5. A retrograde step for wheelchair, buggy users and the elderly as well. An act of vanity by Boris along with his expensive faux Routemaster. The 207 route is ideal for bendy buses..... Iain Muir

  6. I remember Ken Livingston with a prat from TFL saying they needed bendy buses to replace Routemasters for one reason, that people don't pay their fares on Routemasters.

    To think what that prattling idiot has cost us.

  7. £2.2m is a drop in the ocean to what TFL would have collected in fares from the far dodgers.

    These buses are packed for good reason, you don't need to pay. It's picked up a lot lately, hence why you see so many people being caught by ticket officers lately. In fact they bring along a lot of police with them these days as they have difficulty getting them all.

    I have used the 207 for so many years and can admit to ducking out a couple times on my fares, but I was not alone. Older kids who were not eligible for free travel were milking this too. The 607 and 260 buses were empty in comparison despite so many people going in the same direction!

  8. Will that be the 207 bus that is always choc full of passengers? I think we might see some bus stop congestion at Westfield when the Boris Vanity Bus is introduced!

  9. This is going to be a complete nightmare. I rely upon the 207 for so many of my journeys, many of which we make with a pram. A bog-standard double-decker gives space for two prams; three if the seats are behind a screen.

    The bendy buses? Between four and six, depending upon the size of the prams. And it's no surprise that heading to and from Shepherd's Bush (in particular, Westfield) they're almost always at near-full capacity as far as prams are concerned, let alone passengers!

  10. Oh God. They aren't even replacing them with anything particularly nice. They're going to be Scania's OmniCity buses... the same that Transdev brought onto the 49 a couple of years ago. The seats are very uncomfortable and they really do feel like "budget buses".

  11. Bendy bus routes across London have been phased out by Boris Johnson (Chair of Transport for London) since 2009.

    Yet TfL's own figures show that bus evasion actually increased in 2010. Something to think about?

    Fare evasion on buses (over many years) is certainly an issue and must be tackled - but please don't claim it just relates to bendy buses, as the evidence suggest it clearly is not the case.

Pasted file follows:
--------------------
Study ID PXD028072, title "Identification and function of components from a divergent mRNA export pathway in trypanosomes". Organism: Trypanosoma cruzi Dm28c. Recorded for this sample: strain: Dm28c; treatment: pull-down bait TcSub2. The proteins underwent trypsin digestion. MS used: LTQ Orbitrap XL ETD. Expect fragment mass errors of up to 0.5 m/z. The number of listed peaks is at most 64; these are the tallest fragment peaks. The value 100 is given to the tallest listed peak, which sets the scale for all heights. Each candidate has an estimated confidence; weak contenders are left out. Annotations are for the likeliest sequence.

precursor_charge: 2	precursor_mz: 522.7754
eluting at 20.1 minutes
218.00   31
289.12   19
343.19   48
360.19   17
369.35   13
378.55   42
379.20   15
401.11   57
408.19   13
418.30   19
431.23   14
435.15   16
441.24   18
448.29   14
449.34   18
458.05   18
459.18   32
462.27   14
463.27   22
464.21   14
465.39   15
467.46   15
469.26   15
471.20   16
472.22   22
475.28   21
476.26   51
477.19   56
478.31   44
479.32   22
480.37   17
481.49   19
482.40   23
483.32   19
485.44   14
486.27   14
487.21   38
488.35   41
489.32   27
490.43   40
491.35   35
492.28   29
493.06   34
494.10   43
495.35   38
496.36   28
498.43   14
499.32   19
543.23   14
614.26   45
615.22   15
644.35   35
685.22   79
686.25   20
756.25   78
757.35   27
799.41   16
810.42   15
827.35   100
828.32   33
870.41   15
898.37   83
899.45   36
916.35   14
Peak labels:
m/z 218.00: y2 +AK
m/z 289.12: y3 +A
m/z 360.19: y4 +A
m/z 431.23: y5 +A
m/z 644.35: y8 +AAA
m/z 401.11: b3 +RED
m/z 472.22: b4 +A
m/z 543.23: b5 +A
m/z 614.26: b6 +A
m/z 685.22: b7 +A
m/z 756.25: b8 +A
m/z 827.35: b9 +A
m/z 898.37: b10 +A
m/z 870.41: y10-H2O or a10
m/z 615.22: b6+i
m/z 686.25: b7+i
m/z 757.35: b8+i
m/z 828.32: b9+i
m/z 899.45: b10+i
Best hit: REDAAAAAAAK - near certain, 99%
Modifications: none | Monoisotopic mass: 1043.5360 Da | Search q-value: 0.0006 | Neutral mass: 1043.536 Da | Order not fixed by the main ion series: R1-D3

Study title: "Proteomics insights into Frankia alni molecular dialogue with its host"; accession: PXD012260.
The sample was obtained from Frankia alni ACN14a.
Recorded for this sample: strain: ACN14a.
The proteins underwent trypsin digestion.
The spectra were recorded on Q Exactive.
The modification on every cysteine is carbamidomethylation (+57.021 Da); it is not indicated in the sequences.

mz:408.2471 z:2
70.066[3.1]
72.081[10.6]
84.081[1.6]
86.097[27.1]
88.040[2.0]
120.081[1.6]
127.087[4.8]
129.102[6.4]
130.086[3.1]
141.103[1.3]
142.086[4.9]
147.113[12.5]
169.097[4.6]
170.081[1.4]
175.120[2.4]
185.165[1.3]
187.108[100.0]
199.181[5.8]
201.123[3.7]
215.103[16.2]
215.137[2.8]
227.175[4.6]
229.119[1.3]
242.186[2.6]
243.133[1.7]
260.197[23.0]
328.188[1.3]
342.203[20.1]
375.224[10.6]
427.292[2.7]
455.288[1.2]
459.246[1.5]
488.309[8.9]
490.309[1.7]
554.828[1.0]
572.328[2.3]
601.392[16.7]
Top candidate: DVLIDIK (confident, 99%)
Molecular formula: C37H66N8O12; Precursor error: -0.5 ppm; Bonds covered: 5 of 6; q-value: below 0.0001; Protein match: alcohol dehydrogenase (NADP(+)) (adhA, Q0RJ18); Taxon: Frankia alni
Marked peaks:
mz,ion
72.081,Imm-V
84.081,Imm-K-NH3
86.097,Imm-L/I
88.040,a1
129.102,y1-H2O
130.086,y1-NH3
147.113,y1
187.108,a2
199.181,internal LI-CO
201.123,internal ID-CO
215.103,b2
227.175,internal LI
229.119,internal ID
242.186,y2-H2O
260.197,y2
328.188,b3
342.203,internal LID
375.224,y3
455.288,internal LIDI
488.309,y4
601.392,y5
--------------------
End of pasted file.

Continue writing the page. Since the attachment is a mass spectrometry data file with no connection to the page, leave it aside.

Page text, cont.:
The key issue about bus services for most bus users in London is that of capacity.

    Are we making sure more people can travel easily by bus every day? Are we for example ensuring more mums and dads with prams, or wheelchair users can actually get on buses? - and if they do, don't face horrendous problems with overcrowding?

    Are we ensuring older people and indeed everyone else has more chance of just getting a seat when they get on a bus?

    Are we taking overcrowding on buses as seriously as we are on the tube or rail? (or do some people think bus users don't matter?)

    Boris Johnson can change bus routes if he wants - but he has no right to make our buses more crowded.

    Bus ridership is increasing across London (and is at a 50 year peak), yet Boris Johnson is cutting bus capacity for the next few years. This is a fact.

    A really ambitious Mayor for London would tackle fare evaison AND ensure that our buses were not more crowded.

    Boris Johnson has not deliverd on tackling fare evasion - but he is making our buses more crowded.


  12. So Bold Boris is massively increasing bus fares whilst simultaneously slashing bus capacity. Now I may not be a TfL expert, but I can see a flaw in this plan.

  13. Just a reminder here: the reason the bendy buses are being phased out isn't to stop fare evaders... it's because of complaints from other road users (mainly cyclists) about their safety around these buses.